Recovered body of Cyprus’ former president reburied 3 months after its theft

By Menelaos Hadjicostis, AP
Thursday, March 11, 2010

Cyprus ex-leader’s stolen body is reburied

NICOSIA, Cyprus — The body of former Cypriot president Tassos Papadopoulos was reburied on Thursday, three months to the day after it was dug up from its grave and stolen in an apparent extortion bid.

Orthodox Christian priests offered prayers during the 30-minute reburial ceremony as hundreds of Papadopoulos family friends and supporters crowded into the small, suburban Nicosia cemetery from where the corpse was snatched during an overnight storm on Dec. 11.

Onlookers applauded and shouted “immortal, immortal!” as Papadopoulos’ two sons and closest aides carried the flower-topped coffin back to its grave.

“An ordeal has ended for us today,” Papadopoulos’ son and political heir-apparent Nicholas Papadopoulos told reporters after the ceremony. “We hope our father will finally find his peace.”

Although the corpse was recovered, the thieves’ motives remain a mystery.

Cyprus’ justice minister has said the shocking theft had “financial motives,” but refused to elaborate. A spokesman for the Papadopoulos family said no ransom demand was made, although the family had spoken with an individual about “reward money” for information on the corpse’s location — money that was never paid.

Police said on Thursday they have arrested a fourth suspect, a 58-year-old Cypriot man who will appear in court Friday for a custody hearing.

Late Monday, police arrested three suspects and one of them, a 31-year-old Indian national who became remorseful over his alleged role in the theft, has claimed that a convicted murderer — Antonis Prokopiou Kitas, 44 — had masterminded the theft from prison.

Police allege the Indian national told Papadopoulos’ family the body was hidden in a grave on the outskirts of Nicosia and asked for money to start a new life abroad, but never got any.

A court ordered the Indian national and Kitas’ 48-year-old brother — Mamas Prokopiou Kitas — to be held for eight days while authorities investigate 11 charges, including extortion, conspiracy to commit a felony and insult to religion.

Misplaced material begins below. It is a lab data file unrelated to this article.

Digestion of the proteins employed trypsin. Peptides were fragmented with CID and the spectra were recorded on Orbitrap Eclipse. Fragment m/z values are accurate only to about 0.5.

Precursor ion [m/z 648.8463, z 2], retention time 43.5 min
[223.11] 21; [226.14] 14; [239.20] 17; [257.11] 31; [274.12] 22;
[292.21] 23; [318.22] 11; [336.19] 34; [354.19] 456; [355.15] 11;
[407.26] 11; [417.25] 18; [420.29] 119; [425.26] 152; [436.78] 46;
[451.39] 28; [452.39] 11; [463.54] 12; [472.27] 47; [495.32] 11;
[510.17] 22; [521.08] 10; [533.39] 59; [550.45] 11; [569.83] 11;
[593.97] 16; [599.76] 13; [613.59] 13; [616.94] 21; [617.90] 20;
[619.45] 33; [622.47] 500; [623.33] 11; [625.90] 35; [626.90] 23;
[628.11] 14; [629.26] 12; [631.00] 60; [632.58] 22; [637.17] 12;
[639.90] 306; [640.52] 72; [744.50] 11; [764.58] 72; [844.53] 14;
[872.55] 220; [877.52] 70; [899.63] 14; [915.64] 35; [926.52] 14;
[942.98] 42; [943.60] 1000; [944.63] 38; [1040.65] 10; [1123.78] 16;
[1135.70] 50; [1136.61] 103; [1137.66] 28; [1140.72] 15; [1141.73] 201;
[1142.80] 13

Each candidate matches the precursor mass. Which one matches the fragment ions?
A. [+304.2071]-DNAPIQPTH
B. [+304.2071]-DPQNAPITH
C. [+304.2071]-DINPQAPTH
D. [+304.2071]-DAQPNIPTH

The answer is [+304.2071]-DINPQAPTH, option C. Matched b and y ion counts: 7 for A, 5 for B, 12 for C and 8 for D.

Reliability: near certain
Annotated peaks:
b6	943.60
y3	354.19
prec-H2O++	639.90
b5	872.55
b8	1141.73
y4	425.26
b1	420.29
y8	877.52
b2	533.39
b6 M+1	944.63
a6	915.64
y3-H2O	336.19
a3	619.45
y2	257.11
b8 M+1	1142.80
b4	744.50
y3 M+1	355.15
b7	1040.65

The three suspects have not entered a plea yet, and the identification of the Indian national has been made difficult by various spellings of his name.

Papadopoulos, president from 2003 to 2008, died of lung cancer nine months after he lost an election to Dimitris Christofias, former leader of the communist-rooted AKEL party. His body was stolen just before the first anniversary of his death.

The strange end to an already bizarre saga befuddled Cypriots, who questioned how a convict serving life for rape and murder could allegedly recruit outside help from the confines of his prison cell and pull off such a daring theft.

Antonis Prokopiou Kitas was sentenced to life in prison in 1994 for the rape and murder of a Swedish housewife and a Ukrainian female dancer.

In 2008, when Kitas was taken from prison to a private clinic to be treated for a health problem he escaped and was on the run for nearly a month before being caught. His escape forced the resignation of the island’s justice minister and police chief.

Media reports said Kitas is refusing to cooperate with investigators and has threatened to go on a hunger strike.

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